The comfort rating is the temperature down to which a “standard” adult can have a comfortable night’s sleep in the sleeping bag. Between the comfort and the limit rating temperatures, a standard adult should be able to have a good night’s sleep whilst curled up in a ball. The extreme rating is where it gets serious. At this temperature, the sleeping bag won’t really keep you warm enough and there is a serious risk of hypothermia.
Individual bags will have individual ratings, but these are sometimes generalized using the term “seasons”. A light sleeping bag will only be good enough for one or two seasons (the warm ones), a reasonable sleeping bag will cover you for three and a serious camping-in-polar-winter bag will be rated four season or even five season for extreme winter mountain like environments. It’s just a guideline, but it’s best to check the individual temperatures to make sure of a perfect night’s sleep.
Down or Synthetic
There are two main sorts of insulation fillings for a sleeping bag: Down and Synthetic. Down is the insulation that birds have under their feathers. It is lighter than an equivalent synthetic filled sleeping bag and has a reputation for being warmer. Down filled sleeping bags tend to compress into smaller bags than their synthetic counterparts.
Synthetic fillings are a man-made form of insulation. They tend to be cheaper and more resistant to moisture. If you get a down sleeping bag wet, then all of its insulating properties fail. Not good. With the advent of hydrophobic down this is changing, but the price tag is still pretty steep. Synthetic sleeping bags are still much easier to care for.
A lot of people start off camping with a synthetic sleeping bag and graduate to a down bag when they’re more experienced. That said, if you’re going camping somewhere at high altitude or extreme cold, it’s probably better to jump straight to down. You’ll certainly get your money’s worth.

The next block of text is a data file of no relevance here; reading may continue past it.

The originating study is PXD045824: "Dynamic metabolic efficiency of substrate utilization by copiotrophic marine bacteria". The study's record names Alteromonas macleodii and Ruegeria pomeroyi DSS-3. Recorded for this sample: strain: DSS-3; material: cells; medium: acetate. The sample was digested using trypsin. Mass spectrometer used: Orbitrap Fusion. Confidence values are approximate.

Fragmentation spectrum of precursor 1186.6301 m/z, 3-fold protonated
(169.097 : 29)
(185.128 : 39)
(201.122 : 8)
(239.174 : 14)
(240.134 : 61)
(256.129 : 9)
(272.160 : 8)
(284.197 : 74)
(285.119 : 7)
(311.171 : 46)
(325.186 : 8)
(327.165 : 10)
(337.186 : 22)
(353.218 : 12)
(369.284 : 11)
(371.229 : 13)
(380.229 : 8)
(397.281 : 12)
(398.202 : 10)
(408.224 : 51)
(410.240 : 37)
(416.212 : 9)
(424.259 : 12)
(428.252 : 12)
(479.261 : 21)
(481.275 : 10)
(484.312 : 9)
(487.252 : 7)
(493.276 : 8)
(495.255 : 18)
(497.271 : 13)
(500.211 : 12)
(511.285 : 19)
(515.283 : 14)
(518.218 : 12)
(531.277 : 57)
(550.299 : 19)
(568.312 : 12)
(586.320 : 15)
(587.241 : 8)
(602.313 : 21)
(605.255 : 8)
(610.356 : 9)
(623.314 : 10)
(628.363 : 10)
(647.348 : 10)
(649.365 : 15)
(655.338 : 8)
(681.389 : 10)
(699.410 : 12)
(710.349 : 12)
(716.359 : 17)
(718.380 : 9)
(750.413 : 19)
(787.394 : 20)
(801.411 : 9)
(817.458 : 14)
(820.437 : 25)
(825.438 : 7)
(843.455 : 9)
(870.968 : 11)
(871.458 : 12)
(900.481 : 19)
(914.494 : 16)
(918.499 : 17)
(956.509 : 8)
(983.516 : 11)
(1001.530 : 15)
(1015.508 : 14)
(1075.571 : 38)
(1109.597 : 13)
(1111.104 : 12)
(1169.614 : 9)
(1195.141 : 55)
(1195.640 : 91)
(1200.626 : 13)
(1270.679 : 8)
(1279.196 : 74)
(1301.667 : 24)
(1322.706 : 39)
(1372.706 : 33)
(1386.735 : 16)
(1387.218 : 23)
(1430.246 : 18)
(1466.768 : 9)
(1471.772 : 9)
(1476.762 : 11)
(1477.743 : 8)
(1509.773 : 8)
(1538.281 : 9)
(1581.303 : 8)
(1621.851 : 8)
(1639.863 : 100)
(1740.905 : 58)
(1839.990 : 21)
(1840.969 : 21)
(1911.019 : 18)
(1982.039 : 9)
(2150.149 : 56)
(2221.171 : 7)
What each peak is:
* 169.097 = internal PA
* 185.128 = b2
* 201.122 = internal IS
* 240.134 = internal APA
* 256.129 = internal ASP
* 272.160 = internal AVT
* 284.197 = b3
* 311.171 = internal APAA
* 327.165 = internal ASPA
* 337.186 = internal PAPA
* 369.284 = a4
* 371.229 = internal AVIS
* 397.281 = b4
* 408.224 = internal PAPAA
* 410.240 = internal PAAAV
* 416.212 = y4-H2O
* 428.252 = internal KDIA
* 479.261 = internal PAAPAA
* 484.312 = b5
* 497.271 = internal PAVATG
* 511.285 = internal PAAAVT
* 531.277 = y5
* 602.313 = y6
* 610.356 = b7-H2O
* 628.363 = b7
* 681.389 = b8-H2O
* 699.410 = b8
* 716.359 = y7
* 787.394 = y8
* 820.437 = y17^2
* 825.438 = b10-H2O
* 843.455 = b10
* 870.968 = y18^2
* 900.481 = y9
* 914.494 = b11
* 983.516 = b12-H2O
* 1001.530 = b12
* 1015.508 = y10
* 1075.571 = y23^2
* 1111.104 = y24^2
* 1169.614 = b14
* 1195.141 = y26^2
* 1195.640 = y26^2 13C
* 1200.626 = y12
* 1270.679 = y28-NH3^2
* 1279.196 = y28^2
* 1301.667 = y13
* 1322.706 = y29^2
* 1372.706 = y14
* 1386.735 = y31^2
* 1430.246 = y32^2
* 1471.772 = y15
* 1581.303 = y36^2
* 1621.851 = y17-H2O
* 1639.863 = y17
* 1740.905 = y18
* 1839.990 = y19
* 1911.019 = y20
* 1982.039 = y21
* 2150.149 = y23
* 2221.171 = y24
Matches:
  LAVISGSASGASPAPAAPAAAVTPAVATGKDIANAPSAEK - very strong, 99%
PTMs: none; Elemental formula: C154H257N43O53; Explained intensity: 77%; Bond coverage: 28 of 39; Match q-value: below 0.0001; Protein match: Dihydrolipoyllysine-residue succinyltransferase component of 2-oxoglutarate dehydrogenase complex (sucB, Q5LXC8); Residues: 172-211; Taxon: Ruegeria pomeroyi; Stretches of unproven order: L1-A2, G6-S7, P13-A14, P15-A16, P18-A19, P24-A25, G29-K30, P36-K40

On the flip side of this, if you’ve got a sleeping bag that is good for very cold situations, you’ll be absolutely baking in the summer. Either you’ll need two sleeping bags, or you have to compromise in the middle. This is why a lot of people have three season sleeping bags.
Sleeping bags are designed for people who sleep on their backs. If, like many people, you sleep on your side or front, you might find yourself waking up with a hood in your face. Some sleeping bags have more insulation on the bottom than the top too, so don’t forget to flip the sleeping bag over if you sleep on your front.
Turning over in your sleep can be pretty annoying inside a sleeping bag – the dread of side-sleepers. Do you take the bag with you as you roll or turn inside it? Although they aren’t widely available, you can find elasticated sleeping bags that stick with you as you turn. But if that’s what you need to get a good night’s sleep, then you’ll be glad you bought it in the morning.
It’s fair to say that for the best nights rest you need to use some sort of insulation from the ground as well, a sleeping mat can make a huge difference to your comfort and how warm you are while you sleep, but that’s for another article.